Improving the finger roll

Hi all,
I’m guessing the answer here is more practice, but any tips or tricks for the finger roll? Sometimes it works ok, other times not so much, and just now terrible on Pretty Pink Ribbon. Also, it’s hurting the heck out of my finger pads (whine), I’m guessing I need those pads to toughen up. Anyway, am I thinking right here? Any other recommendations?

THANKS!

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I struggle with them too, so you are not alone! Lower action would probably help. I don’t know of any other tricks unfortunately. I imagine it gets easier the more you do it, like most new bassist struggles. I really enjoyed playing Pretty Pink Ribbon though. Fun song to play.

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You just have to build enough strength, so practice but don’t overdo it or you’ll hurt your fingers.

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What I’d like to know about finger rolling is how can I do it without “inverting” the finger joint. (Not sure if that’s the right term, but hopefully I’m making sense.) The angle my finger ends up in scares me sometimes, especially the pinky.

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Not familiar with the terminology…probably later in the course than I am at the moment. For context I’m taking the course to restrengthen and establish basics I had missed in my bass journey, but am an experienced player. What is a finger roll? Fretting hand going from index, middle, ring, pinky on same string or?

Using one finger to transition between the same fret on two adjacent strings (e.g. 5th fret on A to 5th fret on E)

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Basically fretting two strings on the same fret in succession with the same finger. If that makes sense. Like playing a 5th fret on the D string then using the same finger without moving it on the 5th fret of the G string.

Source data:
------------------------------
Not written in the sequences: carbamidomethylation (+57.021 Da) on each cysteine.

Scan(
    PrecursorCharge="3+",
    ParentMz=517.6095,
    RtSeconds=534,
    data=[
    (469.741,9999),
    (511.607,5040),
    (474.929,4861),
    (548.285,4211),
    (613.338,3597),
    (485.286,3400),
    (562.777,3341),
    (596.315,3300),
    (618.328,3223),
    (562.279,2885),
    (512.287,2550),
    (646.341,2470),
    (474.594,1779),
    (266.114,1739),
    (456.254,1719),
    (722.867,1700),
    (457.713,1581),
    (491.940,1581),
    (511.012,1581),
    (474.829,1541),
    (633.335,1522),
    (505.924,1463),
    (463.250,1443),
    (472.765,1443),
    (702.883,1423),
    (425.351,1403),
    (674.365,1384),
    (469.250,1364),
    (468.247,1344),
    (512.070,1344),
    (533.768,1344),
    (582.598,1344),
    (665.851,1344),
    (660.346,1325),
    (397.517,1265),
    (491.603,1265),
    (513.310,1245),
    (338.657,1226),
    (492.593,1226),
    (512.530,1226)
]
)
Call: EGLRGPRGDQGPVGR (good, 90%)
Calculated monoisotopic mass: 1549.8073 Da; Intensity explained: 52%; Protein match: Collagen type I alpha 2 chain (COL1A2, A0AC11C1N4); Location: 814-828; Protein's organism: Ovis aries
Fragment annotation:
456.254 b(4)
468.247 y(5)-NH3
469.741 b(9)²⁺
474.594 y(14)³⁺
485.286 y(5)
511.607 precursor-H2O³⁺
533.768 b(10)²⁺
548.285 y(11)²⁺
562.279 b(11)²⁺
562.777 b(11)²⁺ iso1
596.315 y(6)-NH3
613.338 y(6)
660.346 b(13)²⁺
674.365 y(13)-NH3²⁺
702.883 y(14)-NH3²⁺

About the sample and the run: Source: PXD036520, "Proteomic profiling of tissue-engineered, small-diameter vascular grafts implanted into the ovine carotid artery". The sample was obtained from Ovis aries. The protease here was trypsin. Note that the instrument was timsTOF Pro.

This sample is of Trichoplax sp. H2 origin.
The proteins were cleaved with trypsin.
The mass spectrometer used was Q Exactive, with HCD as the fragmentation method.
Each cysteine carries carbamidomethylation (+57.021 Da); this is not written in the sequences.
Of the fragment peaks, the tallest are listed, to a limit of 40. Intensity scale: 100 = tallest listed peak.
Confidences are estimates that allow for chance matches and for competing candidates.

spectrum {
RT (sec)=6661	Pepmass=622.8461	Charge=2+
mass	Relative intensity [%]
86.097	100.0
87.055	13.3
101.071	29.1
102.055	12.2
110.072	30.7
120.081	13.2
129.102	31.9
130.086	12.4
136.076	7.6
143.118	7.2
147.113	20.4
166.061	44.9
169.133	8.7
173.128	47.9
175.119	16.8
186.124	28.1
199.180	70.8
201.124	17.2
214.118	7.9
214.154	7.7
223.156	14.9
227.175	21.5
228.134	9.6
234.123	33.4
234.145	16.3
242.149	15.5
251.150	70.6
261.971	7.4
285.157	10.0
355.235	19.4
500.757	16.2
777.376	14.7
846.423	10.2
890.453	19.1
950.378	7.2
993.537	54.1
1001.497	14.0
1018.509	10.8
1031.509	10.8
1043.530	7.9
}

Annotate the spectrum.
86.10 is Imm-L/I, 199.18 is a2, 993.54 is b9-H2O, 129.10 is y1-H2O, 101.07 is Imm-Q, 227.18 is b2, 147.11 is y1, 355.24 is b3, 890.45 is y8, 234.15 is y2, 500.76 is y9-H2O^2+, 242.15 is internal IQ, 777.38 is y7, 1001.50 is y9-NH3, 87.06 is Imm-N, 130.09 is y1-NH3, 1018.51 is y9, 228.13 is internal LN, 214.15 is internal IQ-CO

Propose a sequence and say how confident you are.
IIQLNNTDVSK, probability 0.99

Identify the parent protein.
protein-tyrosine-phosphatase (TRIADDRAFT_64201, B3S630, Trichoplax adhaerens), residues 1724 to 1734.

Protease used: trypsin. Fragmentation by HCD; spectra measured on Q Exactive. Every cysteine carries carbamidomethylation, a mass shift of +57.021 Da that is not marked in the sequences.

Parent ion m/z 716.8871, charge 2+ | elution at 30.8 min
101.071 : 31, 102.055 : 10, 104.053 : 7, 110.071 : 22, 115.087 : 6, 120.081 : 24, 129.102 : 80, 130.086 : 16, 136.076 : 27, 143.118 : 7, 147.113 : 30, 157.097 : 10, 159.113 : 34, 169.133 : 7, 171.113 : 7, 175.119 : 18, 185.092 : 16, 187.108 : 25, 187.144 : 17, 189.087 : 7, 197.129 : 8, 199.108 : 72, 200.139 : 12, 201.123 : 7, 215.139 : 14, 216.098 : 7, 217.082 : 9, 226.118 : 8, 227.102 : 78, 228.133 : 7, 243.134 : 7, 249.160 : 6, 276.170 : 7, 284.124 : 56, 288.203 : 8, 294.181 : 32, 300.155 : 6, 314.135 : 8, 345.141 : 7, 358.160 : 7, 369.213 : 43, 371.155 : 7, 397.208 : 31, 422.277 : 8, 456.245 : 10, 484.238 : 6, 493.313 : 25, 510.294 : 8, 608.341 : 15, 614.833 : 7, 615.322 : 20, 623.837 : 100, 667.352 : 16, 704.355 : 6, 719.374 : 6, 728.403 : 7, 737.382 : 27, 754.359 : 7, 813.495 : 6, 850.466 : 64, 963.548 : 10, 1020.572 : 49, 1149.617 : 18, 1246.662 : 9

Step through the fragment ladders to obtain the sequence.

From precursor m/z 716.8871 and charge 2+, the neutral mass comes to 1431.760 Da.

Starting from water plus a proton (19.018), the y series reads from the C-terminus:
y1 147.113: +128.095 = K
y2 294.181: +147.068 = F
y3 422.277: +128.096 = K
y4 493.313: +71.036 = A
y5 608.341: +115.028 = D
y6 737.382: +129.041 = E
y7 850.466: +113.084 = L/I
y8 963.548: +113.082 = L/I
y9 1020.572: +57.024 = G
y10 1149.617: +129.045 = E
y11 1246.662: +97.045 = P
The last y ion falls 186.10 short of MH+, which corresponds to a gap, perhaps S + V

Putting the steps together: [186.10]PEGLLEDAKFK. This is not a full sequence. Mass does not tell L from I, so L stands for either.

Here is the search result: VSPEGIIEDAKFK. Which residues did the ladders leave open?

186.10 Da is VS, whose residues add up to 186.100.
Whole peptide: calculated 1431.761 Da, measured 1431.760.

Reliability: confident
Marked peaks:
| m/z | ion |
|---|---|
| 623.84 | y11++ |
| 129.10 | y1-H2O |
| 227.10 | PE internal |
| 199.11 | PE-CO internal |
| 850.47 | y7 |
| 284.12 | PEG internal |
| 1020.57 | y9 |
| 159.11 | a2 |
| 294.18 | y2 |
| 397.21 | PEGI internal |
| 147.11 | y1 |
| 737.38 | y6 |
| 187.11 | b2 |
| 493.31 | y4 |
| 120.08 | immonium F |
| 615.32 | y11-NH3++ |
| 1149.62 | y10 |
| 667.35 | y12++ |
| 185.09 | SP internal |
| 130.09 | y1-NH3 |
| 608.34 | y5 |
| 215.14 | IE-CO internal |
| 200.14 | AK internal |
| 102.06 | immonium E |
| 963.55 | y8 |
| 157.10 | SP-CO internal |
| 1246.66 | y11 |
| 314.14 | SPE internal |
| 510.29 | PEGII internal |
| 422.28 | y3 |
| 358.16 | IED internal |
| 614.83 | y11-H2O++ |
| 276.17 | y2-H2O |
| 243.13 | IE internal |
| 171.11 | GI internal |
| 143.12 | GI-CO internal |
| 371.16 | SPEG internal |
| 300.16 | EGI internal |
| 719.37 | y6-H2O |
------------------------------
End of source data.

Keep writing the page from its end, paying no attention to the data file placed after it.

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@Gio correctly pointed out below that the following is NOT a finger roll, but an example of a barre which is used to play notes strummed together, but not one after the other (generally). I confused the terminology and want to make sure I’m presenting accurate info, so I apologize for that!

Ignore the full power chord (for now) that some tabs will show. With the index finger fret the fifth fret on both the D and G string. Just keep the finger kind of flat, hold both down and strum. This then has a hammer on with middle finger to both of the 6th frets, then with the index to both of the 7th frets. It will look like this. Not doing it in time just showing fretting and sound.

https://drive.google.com/file/d/1XrpWbPDvBCkcIxuIBlskjC1aCQO7KngL/view?usp=drivesdk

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A couple of songs that use that pattern are “Billie Jean”, “Money”, and “In the Light”.

What you’re supposed to do is hit each note individually and separately with the ring finger and the pinky. . . I still can’t do it it, so I’m stuck using that finger roll technique.

But as @kerushlow pointed out in another thread, as long as the sounds come out right, you’re doing ok! :slight_smile:

Cheers
Joe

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Hmmm…I didn’t even think about that. Just tried it and can do it both ways, but without thinking I do the finger roll too. The octave thing is actually a finger twister, I don’t have that down at all lol. As far as roll or pinky…it only matters in the octave version.